What Is Running Economy, Anyway?
You’ve probably noticed how much this program emphasizes running economy. But, what actually is it, and how does it improve?
Running economy is defined as the amount of oxygen you consume at a given pace. Think of a fuel efficient car, able to zoom for miles on less gasoline. Basically, if you’re using less oxygen at a given speed, that speed will be more sustainable. But, how do we get there?
Well, we run.
We run, and we run, and we run some more. The best way to make your body more efficient at something is to practice it, whether it’s running or hiking or playing the piano. The saying goes that to truly master something, you need to practice it for 10,000 hours (although there’s some debate about exactly what that entails, but still). What if you don’t have 10,000 hours of time set aside for running between now and your next race? How do you improve using what time you do have to re-tool your running engine so that it becomes more efficient?
Run easy, a lot. Easy running helps develop your slow-twitch (ST) muscle-fiber composition and mitochondrial and capillary density, both of which help improve running economy. Basically, it makes you stronger and makes your oxygen delivery system more robust. Easy running also boosts musculoskeletal strength and durability, meaning, you can safely add even more volume for even better economy!
Start fresh. Though there are some benefits to strength training (more on that later) prioritizing running over lifting, hiking, biking, underwater basket weaving or whatever it is you do will result in better running and improved economy. Running on sore, tired and heavy legs tanks your economy (though sometimes ultrarunners will specifically train on fatigued legs to promote ultra-specific stimulus, most of your runs should be done on the freshest legs possible) and essentially trains you to run as if you are always fatigued. Training at your best (well-rested and ready to rumble!) will result in the biggest gains for running economy.
Check your form. Experts who study this kind of thing generally agree that the way your body wants to run is probably the safest and most efficient form for you. That will look different for everyone. Some general suggestions are to run tall through your hips, lean forward, maintain a compact arm swing and land with your footstrike under your center of gravity (as opposed to overstriding, with your foot way out in front). In terms of cadence, light quick strides are ideal but the exact number will depend on your pace, the key here is to avoid plodding, heavy strides. Think light and tall!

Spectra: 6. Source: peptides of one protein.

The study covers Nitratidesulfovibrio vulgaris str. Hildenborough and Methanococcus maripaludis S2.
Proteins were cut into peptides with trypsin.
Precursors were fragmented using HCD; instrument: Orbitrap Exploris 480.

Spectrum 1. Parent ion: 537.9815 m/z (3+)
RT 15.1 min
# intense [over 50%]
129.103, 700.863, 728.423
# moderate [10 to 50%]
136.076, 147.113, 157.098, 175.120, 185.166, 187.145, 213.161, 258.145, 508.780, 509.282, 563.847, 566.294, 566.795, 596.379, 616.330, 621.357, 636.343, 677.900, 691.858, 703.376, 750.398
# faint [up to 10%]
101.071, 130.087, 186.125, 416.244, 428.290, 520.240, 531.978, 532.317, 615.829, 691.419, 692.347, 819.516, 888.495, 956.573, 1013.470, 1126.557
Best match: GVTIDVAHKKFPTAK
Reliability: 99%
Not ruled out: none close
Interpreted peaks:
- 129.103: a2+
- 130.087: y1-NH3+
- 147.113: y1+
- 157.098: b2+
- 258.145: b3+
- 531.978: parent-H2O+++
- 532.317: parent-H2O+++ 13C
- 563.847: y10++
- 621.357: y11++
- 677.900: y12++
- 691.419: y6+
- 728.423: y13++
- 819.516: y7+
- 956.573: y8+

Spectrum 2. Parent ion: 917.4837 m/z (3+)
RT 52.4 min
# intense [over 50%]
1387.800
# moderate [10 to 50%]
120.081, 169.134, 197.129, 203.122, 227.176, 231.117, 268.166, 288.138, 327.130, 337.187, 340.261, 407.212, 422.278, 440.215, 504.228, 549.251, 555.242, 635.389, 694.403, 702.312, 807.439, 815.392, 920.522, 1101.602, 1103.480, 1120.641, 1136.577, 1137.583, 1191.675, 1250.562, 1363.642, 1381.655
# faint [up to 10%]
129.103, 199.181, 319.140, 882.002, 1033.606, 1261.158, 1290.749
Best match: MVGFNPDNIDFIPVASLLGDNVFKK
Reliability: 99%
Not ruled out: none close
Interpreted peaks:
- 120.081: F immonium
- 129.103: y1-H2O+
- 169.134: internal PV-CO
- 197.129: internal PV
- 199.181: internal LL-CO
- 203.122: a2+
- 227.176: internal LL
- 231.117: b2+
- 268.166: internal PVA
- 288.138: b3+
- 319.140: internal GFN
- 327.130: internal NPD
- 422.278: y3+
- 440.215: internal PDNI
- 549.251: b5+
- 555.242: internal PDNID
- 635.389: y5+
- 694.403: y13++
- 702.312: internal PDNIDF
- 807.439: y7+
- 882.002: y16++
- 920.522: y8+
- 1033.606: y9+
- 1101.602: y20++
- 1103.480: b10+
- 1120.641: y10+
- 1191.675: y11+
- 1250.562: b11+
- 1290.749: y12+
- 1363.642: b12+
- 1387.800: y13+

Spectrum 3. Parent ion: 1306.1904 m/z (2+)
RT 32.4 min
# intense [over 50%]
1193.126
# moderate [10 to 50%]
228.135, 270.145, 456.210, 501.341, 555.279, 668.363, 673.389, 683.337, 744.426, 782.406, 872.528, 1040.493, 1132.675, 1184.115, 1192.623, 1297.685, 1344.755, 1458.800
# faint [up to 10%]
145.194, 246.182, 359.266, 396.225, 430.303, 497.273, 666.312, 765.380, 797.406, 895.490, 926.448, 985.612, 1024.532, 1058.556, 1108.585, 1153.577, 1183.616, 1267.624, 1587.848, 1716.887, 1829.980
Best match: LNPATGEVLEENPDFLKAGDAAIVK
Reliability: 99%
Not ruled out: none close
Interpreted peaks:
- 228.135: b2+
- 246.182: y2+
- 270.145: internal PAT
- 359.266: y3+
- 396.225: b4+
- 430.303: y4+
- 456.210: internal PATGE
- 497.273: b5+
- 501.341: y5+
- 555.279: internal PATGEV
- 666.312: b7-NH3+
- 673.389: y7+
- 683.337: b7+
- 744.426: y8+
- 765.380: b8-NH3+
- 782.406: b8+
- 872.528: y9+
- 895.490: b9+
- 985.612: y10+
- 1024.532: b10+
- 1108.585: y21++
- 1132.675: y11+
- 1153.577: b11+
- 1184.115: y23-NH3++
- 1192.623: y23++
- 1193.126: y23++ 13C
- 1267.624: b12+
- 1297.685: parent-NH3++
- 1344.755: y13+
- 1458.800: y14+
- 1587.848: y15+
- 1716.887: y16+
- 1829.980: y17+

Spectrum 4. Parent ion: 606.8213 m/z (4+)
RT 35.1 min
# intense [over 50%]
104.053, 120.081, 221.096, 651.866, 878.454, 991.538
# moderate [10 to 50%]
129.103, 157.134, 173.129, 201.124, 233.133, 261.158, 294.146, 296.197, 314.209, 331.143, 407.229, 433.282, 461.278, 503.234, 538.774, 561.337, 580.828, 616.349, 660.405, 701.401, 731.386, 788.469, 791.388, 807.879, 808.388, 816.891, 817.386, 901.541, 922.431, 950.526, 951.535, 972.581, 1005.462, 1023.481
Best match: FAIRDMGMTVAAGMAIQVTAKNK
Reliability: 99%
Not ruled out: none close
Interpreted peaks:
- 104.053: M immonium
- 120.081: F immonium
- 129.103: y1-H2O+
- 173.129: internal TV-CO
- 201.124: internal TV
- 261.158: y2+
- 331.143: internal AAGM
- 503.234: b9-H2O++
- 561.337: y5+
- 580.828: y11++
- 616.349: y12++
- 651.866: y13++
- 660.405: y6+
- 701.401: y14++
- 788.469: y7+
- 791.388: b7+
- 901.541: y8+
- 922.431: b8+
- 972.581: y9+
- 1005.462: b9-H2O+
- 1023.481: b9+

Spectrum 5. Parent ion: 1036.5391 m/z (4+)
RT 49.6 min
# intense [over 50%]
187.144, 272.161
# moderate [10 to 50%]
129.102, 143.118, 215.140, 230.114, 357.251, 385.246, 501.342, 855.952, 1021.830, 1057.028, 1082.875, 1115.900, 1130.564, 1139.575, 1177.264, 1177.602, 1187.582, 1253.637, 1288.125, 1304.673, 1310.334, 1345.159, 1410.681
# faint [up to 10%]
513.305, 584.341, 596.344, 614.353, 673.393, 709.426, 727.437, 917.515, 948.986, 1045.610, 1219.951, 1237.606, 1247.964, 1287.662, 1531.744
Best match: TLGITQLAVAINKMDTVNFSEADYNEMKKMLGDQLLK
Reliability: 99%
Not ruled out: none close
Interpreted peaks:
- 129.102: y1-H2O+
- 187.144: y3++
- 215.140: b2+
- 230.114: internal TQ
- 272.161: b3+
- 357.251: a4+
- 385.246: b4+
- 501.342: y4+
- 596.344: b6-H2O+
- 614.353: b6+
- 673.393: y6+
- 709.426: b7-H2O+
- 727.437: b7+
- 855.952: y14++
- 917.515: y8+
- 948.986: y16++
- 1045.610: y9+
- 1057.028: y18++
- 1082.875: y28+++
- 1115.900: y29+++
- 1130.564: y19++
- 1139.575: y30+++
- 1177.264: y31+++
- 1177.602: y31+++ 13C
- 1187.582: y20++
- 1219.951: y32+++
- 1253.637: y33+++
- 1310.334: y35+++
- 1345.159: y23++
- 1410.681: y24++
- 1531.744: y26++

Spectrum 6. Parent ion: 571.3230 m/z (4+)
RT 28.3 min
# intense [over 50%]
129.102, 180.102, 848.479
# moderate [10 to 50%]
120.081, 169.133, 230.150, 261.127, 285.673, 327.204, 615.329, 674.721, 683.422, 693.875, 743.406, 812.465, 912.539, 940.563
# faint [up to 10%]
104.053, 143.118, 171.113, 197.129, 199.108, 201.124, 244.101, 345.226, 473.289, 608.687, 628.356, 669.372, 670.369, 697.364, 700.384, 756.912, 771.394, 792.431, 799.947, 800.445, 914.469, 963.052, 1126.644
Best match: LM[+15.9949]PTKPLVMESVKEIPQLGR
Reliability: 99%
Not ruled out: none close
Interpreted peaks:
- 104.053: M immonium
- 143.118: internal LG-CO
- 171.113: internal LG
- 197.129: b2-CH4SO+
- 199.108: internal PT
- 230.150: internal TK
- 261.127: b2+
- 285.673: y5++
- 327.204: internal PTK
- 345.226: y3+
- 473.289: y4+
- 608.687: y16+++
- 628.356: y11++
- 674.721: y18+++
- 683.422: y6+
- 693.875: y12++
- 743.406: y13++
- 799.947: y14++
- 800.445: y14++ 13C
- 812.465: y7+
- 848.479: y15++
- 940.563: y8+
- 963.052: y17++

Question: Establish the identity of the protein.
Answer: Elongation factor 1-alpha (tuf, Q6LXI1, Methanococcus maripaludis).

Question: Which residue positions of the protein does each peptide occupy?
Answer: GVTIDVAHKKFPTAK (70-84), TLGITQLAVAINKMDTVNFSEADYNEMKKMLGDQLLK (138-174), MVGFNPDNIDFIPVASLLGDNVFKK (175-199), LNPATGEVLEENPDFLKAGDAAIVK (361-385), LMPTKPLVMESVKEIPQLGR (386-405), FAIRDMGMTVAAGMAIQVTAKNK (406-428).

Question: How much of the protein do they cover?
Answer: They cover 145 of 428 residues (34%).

Some strength training can be helpful. (OCR athletes, look away!) But don’t go overboard. The best way to get better at running is to run, and at a certain point, our bodies can only adapt to so much stimulus. To get much out of your time in the gym, you are going to have to push yourself (with heavy weights, explosive work or plyometric work). Your body can only handle so much stress. And, if you add in stress from jumping around and pushing up big weights, you will have to take some stress away somewhere else, probably in the form of lower running volume, less intensity and time training. So, you’re just trading one adaptation for another (the adaptation you get from running more vs. what you get in the weight room). While some studies will point out that this tradeoff is worth it, we find that most athletes benefit from more time running than from hitting the gym hard.
The same goes for cross-training. Biking or elliptical or swimming all build the aerobic engine, increasing capillaries and mitochondria that enhance oxygen-processing ability. And that’s great, as long as it doesn’t take away from running. If biking really made you a better runner, I wouldn’t regularly top Lance on Aspen area Strava segments. Specificity matters, and just getting fitter won’t always make you a better runner. The caveat here is always if you love adventuring on bike or taking time for yourself at the pool, fantastic! Work with your coach to incorporate that into your training, and don’t expect those pool laps to translate to a break-through performance at your 100 miler.
There are some benefits to proper, run-specific strength training: it can help power output independent of aerobic development and reduce the risk of some injuries. The best strength routine is one that you can complete consistently, and that doesn’t take time away from your running or make you prohibitively sore. We recommend these two simple routines (1 & 2) and some optional pushups (one minute) and core work (one to two minutes) two to three times a week AFTER your run. If you just like going to the gym and getting your pump on, that’s great. Just don’t expect it to make you a better runner, and make sure you’re prioritizing your running, especially leading up to races.
Run fast, occasionally! Strides help fine-tune how your brain communicates with your muscles (neuromuscular efficiency!), and work as a low-key series of mini plyometrics to jump-start the amount of force your legs can produce. Fast running tends to spur your best form, so spending a bit of time really striding out essentially teaches your body to run better by forcing it to run efficiently at top-end speeds.
So, what’s the takeaway? Do more easy running, focus on a quick, soft cadence and improve power transfer through strategic strength work and fast strides. The secret is there is no secret. Relax, and enjoy the ride.